AI Drives Data Center and Power Demands

Artificial intelligence (AI) and large language models (LLMs) like ChatGPT require tremendous amounts of power, and their popularity is soaring. ChatGPT had just over 100 million monthly users in January 2023. By November, it had over 100 million active users weekly. Additionally, training of ChatGPT-3 consumed over 1,287 MWh of power. With hundreds of millions of daily queries, ChatGPT uses about as much power as 33,000 households.

“More and more companies and governments are exploring AI to do everything from customer service chatbots to advanced data analytics to operations management in order to achieve corporate objectives,” said Matt Landek, Managing Director, Data Center & Telecom, Work Dynamics, JLL. “All of this not only requires a tremendous amount of power but the need for additional infrastructure to handle the capacity.”

Cloud and hyperscale users are also driving demand. As these users dominate in the larger markets, smaller enterprise users are pressed to find colocation space and power to meet their needs. Some enterprise users are evaluating the shift from enterprise to cloud due to rising costs, latency, and information security concerns and are moving toward a “distributed cloud” environment or outsourcing enterprise data center operations. Additionally, proximity to interconnection points is driving site selection for data center demand, but these edge deployments tend to be smaller.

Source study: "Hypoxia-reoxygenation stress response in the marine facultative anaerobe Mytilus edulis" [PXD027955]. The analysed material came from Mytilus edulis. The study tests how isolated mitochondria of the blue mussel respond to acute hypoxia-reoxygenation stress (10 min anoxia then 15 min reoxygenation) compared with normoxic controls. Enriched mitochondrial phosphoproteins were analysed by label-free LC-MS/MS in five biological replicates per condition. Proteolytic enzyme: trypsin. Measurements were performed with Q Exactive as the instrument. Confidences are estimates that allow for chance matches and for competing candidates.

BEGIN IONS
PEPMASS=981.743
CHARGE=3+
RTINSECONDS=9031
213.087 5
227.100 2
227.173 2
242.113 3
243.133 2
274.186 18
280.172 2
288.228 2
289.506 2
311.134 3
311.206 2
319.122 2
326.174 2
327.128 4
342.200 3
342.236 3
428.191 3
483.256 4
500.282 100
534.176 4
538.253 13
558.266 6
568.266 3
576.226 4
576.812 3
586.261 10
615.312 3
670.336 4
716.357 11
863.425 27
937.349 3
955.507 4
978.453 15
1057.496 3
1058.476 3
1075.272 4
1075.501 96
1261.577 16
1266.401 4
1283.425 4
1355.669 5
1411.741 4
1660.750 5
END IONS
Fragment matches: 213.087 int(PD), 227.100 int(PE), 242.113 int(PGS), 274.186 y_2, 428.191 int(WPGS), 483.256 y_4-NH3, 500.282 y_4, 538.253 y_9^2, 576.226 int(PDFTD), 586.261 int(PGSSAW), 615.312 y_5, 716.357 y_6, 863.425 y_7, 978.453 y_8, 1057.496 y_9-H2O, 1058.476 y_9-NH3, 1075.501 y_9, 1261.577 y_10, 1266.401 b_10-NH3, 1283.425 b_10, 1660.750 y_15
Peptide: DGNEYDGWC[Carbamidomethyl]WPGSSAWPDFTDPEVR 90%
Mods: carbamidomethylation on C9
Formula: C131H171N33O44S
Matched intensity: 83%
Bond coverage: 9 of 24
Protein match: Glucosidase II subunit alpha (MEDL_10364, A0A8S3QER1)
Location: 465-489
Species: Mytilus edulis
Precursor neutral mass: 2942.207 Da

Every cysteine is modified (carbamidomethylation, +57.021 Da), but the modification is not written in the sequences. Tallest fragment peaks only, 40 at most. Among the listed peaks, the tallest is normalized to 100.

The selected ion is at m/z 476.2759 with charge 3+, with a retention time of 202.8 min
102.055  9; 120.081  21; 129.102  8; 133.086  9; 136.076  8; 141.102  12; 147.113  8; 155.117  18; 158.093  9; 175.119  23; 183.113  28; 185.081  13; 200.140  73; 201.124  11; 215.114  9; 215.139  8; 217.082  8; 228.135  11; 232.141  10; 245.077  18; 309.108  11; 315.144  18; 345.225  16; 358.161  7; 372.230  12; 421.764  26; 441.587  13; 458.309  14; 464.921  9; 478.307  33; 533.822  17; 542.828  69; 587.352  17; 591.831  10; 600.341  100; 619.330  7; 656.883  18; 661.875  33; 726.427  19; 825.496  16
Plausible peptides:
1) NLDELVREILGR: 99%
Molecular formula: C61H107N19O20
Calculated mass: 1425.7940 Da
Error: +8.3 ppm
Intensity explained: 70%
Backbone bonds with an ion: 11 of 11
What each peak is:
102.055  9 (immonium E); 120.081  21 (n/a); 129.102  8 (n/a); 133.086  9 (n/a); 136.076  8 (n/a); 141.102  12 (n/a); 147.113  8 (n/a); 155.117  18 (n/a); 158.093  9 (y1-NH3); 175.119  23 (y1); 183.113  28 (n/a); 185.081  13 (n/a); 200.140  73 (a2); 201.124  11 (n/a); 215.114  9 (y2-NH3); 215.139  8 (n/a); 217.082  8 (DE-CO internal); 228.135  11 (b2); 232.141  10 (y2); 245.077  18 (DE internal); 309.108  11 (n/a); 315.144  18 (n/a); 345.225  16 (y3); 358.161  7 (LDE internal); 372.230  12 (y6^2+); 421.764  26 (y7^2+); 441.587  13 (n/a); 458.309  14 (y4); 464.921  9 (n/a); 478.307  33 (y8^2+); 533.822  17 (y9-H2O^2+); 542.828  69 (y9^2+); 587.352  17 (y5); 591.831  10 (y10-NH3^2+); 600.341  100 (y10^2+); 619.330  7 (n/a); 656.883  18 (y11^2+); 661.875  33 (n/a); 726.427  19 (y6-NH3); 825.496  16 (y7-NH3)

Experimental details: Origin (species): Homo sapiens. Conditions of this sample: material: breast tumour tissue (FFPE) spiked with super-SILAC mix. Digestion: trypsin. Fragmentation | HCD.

Secondary and Emerging Markets Gain Ground

Data center capacity under construction in primary and secondary markets exceeds 5.3 GW, which is enough energy to power all the households in the San Francisco metro area for one year. Lack of availability is leading users to secondary markets, which now comprise almost 20% of capacity under construction.